• T26E4T26E4 Registered User Posts: 24,274 Senior Member
    You're overestimating the value that any college would place on your ELEVENTH extra-curricular activity. Really.

    Your overall anxiety about not properly documenting your EC activity also shows you're overestimating the value that colleges will impart to you.

    Looking at your profile, it seems your theater is the most salient. I suspect a file reader would look for concrete examples of achievement and leadership there only. A reader is looking for something or two that stands out.

    The other items would be glanced at and remain unnoticed. Why? Because they aren't any different than the files of the 100 kids I that were read before yours nor the 100 kids after yours.

    Think about being at some Ivy admissions committee meeting. They'll be referring to one kid as the lacrosse star who published in the physics journal. She might be compared with you, known as the theater applicant from New Mexico. You won't be the theater applicant from New Mexico who was also on the literary journal and volunteered at X and did Matheletes and VP of club Y.

    That comparison would probably take all of 50 seconds once particulars of you are read aloud.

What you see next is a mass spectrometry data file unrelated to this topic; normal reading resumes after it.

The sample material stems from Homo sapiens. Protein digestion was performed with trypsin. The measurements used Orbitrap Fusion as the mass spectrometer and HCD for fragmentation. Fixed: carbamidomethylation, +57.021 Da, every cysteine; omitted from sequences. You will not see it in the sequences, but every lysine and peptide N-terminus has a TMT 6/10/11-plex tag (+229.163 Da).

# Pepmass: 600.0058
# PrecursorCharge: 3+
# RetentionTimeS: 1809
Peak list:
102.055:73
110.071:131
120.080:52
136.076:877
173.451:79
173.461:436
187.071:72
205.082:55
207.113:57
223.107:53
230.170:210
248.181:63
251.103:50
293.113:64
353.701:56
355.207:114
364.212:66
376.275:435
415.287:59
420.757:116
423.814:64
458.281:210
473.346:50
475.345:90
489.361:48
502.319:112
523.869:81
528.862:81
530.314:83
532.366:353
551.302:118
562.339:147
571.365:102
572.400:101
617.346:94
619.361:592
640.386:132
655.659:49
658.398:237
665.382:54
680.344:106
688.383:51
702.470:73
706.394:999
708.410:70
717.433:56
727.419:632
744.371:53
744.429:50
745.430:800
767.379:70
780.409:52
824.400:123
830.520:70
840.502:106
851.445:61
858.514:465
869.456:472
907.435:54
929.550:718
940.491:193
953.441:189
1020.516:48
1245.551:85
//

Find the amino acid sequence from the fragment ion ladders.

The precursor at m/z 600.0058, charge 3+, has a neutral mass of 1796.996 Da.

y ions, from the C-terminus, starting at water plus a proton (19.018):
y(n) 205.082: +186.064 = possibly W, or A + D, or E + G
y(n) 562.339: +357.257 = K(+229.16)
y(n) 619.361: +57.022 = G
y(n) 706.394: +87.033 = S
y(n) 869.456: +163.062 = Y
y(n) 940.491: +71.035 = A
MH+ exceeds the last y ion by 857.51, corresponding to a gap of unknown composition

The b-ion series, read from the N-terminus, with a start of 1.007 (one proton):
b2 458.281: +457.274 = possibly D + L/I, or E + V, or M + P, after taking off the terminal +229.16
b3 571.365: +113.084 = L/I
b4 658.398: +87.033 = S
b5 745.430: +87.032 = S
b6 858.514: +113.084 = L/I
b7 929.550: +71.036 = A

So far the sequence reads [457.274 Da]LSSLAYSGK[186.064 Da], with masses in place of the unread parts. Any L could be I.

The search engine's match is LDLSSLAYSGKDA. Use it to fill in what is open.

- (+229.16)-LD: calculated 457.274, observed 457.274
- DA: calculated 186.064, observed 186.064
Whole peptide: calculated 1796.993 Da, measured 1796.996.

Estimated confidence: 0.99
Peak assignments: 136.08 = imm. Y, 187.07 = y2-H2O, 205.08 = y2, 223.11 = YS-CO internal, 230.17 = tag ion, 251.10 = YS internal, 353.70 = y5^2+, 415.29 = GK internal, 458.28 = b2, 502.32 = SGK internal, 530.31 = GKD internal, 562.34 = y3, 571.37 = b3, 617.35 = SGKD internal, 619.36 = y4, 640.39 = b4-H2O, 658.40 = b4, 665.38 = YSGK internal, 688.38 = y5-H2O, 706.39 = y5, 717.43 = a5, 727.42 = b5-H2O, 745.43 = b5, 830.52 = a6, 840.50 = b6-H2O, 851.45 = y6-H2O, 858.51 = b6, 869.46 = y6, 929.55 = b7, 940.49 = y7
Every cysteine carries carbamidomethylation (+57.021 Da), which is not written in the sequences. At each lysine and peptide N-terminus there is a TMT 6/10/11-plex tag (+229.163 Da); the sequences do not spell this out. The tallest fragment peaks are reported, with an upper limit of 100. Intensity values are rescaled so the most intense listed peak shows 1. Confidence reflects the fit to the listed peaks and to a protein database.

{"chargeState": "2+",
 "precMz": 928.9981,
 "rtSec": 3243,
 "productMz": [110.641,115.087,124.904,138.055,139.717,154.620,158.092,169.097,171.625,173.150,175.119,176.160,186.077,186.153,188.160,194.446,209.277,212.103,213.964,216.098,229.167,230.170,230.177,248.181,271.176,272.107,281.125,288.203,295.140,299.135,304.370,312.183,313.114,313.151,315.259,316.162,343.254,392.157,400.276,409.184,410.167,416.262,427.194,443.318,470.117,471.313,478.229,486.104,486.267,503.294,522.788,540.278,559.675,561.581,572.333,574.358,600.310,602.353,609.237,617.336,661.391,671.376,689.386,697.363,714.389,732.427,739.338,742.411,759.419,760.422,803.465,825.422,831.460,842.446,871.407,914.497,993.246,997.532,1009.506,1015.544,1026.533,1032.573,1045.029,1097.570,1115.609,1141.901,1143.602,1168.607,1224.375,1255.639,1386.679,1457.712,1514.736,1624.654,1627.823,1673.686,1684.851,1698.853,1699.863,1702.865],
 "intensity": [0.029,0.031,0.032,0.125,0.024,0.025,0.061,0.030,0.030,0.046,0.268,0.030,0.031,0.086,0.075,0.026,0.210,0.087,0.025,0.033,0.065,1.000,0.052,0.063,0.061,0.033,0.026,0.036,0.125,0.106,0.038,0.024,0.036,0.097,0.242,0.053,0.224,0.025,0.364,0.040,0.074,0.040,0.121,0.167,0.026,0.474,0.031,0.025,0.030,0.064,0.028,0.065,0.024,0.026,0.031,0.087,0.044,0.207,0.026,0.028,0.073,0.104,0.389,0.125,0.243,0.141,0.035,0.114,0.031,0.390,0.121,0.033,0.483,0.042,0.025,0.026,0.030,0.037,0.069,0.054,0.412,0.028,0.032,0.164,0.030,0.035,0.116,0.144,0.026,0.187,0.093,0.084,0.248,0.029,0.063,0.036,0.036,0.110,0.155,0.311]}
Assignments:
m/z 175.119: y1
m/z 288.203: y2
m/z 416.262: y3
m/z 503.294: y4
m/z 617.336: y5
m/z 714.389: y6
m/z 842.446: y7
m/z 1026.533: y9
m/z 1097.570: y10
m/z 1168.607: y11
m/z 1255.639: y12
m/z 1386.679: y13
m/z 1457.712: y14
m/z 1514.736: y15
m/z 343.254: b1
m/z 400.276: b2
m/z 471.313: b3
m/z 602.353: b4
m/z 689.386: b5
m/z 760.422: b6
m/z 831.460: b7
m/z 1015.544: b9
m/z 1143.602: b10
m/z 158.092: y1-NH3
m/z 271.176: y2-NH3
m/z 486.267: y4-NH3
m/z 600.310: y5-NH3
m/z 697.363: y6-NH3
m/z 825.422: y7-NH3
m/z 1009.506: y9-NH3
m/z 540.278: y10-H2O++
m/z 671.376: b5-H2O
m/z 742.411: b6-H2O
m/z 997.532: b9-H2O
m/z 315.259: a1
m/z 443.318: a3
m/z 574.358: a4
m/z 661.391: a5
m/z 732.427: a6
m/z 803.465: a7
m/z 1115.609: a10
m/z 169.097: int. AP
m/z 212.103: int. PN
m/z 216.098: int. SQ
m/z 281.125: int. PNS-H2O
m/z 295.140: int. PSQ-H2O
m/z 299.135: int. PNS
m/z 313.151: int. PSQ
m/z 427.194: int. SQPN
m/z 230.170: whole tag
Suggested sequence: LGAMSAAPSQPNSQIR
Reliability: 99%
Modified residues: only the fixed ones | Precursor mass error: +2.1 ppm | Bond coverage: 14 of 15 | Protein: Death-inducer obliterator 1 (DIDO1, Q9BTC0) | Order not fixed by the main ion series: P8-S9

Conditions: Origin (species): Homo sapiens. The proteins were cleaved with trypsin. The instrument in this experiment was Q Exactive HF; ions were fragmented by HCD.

Make sense?

    Listen to this:
    http://www.npr.org/2011/03/28/134916924/Amherst-Admissions-Process
  • PbunnyPbunny Registered User Posts: 75 Junior Member
    Oh. I was told you were compared to kids in your own school.
    And I don't really understand why Entertainment coordinator for Relay for life or president of Human RIGHTS inititiative is not important. But whatever. I'm not here to debate that. If I'm to be compared to those whose schools actually give them opportunities than I have literally no chance at all. I've never met anyone so dedicated to their extracurrics and to success and learning than myself. And thats why I want to document them correctly. Because no one in my environment cares.
  • mikemacmikemac Registered User Posts: 9,571 Senior Member
    I've never met anyone so dedicated to their extracurrics and to success and learning than myself.
    Just a FYI, colleges are actually about academics. ECs are a tipping factor between well-qualified applicants who have demonstrated an ability to do well in school and the likelihood of continuing, not an end in themselves.
This discussion has been closed.